Los Angeles, CA, May 16, 2017 --(PR.com
)-- The United Ostomy Associations of America (UOAA) is holding their 6th National Conference at the Hotel Irvine in Irvine, California August 22-26, 2017. People from all over the country who are living with stomas of all kinds attend this important educational and social meeting. Also attending are many Wound, Ostomy and Continence Nurses (WOCN), and Physicians of various specialties.
On Thursday, August 24, 2017 from 9:45 to 10:45am, Dr. Don J. Schiller from Olympia Medical Center, Los Angeles will be giving a presentation: The BCIR Continent Reservoir. This educational session will review the three surgical options available following removal of the colon and rectum, including the nature of the procedures, outcomes, and indications. The options include conventional ileostomy, J pouch, and Continent Ileostomy. The talk will focus on the unique nature of the BCIR (Barnett Continent Intestinal Reservoir) and the improved quality of life it provides to people with a malfunctioning conventional ileostomy or a failed J Pouch procedure. It is also an option for patients who have not yet undergone removal of the colon but who are not candidates for the ileoanal J pouch procedure.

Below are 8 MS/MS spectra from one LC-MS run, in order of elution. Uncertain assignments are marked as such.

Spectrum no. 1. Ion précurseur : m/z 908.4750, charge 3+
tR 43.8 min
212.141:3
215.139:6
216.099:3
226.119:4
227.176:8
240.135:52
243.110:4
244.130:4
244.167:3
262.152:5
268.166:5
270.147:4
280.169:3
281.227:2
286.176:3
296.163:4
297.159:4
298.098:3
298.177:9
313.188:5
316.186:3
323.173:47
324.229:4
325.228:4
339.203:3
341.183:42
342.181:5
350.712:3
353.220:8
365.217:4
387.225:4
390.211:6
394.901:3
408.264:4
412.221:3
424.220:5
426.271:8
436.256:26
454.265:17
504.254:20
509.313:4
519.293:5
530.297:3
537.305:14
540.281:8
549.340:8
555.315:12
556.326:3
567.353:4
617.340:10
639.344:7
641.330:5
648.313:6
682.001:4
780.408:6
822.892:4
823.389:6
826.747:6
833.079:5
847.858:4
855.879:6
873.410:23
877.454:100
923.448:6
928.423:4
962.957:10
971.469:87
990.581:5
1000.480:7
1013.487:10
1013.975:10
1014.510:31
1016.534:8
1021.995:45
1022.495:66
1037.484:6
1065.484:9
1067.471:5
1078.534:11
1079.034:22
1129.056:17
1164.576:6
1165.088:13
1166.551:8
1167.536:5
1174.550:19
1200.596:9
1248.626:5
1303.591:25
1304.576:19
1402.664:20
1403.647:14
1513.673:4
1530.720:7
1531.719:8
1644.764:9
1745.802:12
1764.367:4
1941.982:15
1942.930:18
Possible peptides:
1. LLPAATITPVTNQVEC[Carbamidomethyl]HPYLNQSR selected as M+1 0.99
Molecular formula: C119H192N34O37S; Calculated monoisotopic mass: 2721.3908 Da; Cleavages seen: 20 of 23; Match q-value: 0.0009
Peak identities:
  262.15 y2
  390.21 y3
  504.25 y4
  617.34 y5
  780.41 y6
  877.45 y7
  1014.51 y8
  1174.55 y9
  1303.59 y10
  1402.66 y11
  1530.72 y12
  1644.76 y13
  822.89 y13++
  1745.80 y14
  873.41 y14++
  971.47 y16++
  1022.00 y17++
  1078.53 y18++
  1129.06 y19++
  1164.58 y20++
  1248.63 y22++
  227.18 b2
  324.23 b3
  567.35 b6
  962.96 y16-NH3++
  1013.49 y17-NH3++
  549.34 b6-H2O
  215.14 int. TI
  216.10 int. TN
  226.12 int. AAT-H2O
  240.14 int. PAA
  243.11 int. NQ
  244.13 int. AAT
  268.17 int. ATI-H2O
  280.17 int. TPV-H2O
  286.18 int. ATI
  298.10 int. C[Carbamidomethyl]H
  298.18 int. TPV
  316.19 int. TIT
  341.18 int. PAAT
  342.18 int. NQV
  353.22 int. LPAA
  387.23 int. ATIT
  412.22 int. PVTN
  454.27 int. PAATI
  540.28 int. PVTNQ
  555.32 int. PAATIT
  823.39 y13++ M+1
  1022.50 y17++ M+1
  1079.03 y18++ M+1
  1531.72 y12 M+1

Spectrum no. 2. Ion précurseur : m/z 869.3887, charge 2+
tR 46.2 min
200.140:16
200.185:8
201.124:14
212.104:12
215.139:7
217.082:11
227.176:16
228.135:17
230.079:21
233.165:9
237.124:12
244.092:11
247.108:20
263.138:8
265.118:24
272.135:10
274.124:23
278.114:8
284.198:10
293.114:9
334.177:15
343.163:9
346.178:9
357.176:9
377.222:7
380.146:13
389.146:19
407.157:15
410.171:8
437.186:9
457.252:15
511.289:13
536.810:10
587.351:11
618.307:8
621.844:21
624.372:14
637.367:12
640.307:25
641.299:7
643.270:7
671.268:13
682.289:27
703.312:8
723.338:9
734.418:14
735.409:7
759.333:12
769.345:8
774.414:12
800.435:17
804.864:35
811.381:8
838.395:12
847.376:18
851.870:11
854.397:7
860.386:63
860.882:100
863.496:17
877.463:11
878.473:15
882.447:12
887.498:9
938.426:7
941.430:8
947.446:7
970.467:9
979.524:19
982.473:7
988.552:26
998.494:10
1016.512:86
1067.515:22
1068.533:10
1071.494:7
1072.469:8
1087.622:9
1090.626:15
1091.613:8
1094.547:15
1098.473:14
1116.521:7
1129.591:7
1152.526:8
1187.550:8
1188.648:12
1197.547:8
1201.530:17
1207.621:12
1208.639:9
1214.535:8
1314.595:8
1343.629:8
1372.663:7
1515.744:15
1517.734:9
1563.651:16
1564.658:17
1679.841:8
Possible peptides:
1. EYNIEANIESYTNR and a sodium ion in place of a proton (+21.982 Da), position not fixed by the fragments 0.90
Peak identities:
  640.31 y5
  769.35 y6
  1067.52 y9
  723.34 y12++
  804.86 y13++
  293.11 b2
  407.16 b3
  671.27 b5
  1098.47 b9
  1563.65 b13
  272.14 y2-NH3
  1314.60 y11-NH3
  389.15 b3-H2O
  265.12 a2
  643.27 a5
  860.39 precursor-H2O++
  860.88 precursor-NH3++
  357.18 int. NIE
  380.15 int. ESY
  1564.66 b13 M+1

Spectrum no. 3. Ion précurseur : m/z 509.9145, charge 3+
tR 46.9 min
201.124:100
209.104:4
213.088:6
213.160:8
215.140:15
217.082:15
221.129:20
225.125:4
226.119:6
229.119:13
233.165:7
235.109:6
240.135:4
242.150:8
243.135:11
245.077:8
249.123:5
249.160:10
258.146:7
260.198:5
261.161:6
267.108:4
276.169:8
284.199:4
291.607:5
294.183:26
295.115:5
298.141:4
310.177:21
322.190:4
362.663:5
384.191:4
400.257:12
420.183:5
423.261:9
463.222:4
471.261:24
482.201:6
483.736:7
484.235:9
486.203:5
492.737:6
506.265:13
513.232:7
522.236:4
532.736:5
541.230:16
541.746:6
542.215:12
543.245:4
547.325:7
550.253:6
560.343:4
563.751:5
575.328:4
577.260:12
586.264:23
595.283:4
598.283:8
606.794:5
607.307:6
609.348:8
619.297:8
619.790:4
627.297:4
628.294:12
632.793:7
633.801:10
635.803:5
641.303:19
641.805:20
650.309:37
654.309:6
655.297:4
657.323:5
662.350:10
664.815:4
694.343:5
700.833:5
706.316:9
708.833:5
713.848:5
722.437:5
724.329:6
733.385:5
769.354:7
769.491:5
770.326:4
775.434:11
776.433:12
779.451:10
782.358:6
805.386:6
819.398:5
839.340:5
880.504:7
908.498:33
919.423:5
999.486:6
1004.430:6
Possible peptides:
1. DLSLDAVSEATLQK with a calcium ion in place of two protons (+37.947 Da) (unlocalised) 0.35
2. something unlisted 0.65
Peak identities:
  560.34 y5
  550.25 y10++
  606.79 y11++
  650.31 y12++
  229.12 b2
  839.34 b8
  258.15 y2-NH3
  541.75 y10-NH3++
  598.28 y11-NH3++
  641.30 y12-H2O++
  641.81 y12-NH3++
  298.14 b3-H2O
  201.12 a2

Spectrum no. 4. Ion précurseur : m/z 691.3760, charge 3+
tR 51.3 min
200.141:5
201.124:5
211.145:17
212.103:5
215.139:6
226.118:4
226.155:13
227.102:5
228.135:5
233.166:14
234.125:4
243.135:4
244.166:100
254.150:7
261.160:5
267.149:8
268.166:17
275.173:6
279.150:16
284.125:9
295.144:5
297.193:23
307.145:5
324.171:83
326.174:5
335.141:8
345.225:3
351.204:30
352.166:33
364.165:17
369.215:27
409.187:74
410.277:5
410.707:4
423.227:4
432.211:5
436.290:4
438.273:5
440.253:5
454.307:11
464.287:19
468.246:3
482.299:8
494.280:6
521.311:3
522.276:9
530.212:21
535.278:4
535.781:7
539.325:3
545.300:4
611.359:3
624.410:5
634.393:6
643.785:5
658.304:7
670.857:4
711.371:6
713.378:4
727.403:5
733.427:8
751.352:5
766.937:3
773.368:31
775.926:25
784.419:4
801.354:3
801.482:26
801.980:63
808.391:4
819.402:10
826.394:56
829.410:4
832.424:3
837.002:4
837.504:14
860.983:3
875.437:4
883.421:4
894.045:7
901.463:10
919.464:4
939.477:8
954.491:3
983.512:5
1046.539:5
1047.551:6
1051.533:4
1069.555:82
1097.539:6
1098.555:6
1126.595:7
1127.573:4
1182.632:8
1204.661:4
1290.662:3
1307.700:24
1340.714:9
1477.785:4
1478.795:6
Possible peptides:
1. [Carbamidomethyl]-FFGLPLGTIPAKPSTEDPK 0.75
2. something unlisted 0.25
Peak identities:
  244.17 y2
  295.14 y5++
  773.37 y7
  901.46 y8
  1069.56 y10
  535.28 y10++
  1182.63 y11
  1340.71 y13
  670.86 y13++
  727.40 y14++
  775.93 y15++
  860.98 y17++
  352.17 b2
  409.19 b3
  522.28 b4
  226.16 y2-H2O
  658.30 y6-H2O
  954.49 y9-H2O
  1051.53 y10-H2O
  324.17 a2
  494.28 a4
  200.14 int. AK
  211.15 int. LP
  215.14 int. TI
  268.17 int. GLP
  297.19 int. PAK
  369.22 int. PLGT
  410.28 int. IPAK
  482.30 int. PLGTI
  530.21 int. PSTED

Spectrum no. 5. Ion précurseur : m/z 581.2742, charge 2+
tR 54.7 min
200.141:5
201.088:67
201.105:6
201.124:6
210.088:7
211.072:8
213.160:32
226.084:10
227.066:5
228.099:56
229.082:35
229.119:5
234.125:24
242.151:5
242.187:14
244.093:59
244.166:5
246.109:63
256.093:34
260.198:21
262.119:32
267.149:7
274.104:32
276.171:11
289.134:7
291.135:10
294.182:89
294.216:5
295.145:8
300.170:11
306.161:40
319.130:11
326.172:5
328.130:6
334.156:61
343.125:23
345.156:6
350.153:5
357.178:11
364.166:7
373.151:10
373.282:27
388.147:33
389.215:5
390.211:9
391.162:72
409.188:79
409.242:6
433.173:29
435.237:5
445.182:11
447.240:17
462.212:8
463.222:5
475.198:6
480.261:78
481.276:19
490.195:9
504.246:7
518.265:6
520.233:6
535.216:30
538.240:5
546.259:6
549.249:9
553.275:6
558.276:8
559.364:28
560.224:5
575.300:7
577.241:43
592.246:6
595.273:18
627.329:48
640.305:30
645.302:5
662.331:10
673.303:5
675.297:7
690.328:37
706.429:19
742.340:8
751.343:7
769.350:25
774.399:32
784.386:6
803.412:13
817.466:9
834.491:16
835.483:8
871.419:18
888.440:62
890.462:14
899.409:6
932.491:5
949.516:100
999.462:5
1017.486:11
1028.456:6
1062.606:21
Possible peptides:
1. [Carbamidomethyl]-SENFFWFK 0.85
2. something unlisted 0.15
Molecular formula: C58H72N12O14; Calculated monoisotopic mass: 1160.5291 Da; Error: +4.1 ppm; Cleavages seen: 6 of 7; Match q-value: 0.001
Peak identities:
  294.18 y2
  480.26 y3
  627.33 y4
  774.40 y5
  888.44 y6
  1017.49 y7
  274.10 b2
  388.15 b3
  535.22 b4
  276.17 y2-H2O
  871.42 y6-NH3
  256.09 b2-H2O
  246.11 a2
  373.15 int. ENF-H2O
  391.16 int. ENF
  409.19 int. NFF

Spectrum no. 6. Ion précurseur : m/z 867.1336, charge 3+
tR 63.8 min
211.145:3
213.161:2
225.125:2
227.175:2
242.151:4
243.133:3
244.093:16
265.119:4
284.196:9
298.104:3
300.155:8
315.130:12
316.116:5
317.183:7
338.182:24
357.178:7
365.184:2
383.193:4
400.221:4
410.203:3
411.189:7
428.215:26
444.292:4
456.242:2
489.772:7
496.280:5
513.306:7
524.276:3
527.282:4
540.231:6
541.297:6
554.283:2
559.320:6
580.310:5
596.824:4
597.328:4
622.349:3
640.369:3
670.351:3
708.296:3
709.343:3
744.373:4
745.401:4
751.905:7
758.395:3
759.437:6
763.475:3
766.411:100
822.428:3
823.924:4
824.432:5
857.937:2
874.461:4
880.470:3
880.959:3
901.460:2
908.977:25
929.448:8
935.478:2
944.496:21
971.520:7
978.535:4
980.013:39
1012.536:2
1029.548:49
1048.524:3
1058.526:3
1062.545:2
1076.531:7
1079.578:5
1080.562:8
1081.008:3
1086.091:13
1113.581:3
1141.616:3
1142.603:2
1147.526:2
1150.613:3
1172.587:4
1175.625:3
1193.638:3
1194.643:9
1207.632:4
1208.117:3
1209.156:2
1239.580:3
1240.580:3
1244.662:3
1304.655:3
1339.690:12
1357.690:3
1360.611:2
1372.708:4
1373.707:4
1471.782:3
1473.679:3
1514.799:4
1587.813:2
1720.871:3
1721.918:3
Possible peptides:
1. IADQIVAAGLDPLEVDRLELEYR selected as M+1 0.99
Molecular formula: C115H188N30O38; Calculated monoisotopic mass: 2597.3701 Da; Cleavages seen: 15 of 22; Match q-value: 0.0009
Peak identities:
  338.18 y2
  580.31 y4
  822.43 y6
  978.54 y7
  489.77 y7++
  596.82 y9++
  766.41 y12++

About Don J. Schiller: Dr. Don Schiller has been performing continent ileostomy surgery since 1989. He is a renowned expert at the Barnett type of Kock Pouch (or BCIR) procedure, as well as revisions of malfunctioning Kock and Barnett pouches, and conversions of failed ileo-anal J Pouches to the BCIR. Dr. Schiller has earned an unrivaled reputation for success performing procedures at Olympia Medical Center in Los Angeles that could have substantial risks and complications.
About the BCIR: The BCIR is a substantial modification of the Kock Pouch Continent Ileotomy.
This alternative to the conventional Brooke ileostomy allows a patient to be free of wearing an external pouch or appliance to collect waste following removal of the large intestine (colon) and rectum to cure conditions including Ulcerative Colitis and Familial Polyposis syndromes. The internal pouch with its valve are all fashioned from the patient’s own small intestine, and connects to the skin of the lower abdomen with a small stoma. Several times a day the contents are emptied by painlessly inserting a tube (catheter) through the stoma and into the pouch, evacuating waste into the toilet receptacle. No waste or gas comes out of the stoma until the catheter is inserted. The process takes only a few minutes each time. The stoma is covered by a small patch and there are no clothing restrictions.